This week reminded me of elementary school during track and field finals, when the athletes among my classmates went to another regional school to compete for ribbons. The rest of us (the majority, it turns out, but it didn't seem so at the time) stayed behind for Fun Day, or Play Day, or some bullshit thing. The grade eights would run three-legged-races and limbo contests and egg-related feats of agility. It wasn't fun, partially because the games were invented and administered by thirteen-year-olds, but principally because everyone there knew they were there because they had failed to demonstrate any strength, speed or agility and because the faculty felt they couldn't make some of the kids work while the rest were off jumping over bars and sand pits.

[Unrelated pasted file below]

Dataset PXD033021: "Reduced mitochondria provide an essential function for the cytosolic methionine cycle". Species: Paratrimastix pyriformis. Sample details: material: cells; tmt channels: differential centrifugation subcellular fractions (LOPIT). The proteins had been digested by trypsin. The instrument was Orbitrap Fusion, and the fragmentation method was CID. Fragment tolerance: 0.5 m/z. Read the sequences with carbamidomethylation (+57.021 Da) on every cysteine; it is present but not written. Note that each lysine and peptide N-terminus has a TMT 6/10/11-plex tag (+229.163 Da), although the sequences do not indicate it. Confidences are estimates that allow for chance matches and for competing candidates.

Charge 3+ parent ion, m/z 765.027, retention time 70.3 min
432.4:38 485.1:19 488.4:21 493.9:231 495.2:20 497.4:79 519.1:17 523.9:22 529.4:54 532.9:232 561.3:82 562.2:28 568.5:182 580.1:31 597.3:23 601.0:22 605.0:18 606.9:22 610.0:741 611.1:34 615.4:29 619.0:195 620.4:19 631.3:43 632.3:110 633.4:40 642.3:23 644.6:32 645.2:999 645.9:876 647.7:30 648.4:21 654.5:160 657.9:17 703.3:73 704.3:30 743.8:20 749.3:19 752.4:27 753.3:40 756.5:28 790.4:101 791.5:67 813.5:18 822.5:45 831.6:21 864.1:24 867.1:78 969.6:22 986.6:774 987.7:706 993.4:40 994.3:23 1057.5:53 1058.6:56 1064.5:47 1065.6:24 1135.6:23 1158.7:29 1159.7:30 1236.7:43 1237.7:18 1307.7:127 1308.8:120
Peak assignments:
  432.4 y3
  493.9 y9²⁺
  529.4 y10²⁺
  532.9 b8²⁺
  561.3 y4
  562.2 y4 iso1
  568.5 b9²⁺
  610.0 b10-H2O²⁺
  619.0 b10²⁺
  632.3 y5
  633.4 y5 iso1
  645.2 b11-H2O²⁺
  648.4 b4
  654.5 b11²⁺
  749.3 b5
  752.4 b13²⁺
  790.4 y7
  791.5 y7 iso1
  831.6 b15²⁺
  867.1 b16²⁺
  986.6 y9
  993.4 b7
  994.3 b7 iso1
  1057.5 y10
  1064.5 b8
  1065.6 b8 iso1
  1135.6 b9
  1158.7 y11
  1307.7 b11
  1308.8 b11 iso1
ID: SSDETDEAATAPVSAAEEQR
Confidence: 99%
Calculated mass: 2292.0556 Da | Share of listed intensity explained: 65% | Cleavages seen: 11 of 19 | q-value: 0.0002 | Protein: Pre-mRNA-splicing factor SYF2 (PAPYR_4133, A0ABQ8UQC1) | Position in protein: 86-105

My classes were half empty yesterday. Many of my Osgoode peers are taking part in On-Campus Interviews, which will determine whether they obtain coveted jobs in Toronto, Calgary, Vancouver or (dare to hope!) New York in summer 2009. Everybody is dolled up and stressed out, and nobody is in class because at this point their futures are all but assured and they needn't trouble themselves with such minutiae.
Meanwhile, back at Fun Day, it's business as usual, only more excruciating than normal because the students who normally monopolize the discourse are all at OCIs. Those Left Behind put on a brave face, talking about how they chose not to participate in the whole stressful rigmarole (and maybe some of them really did, choose), joking about their bad marks, pretending their futures are truly in doubt, flat out lying that they already have a job locked up back at the Public Prosecutions office where they worked last summer. That last one is me.
At least profs continue to lecture, rather than slap us in the face. If I go to school on Monday and I am asked to negotiate an obstacle course while balancing an egg on a spoon in my mouth, I will do what I should have done in grade eight: drop out.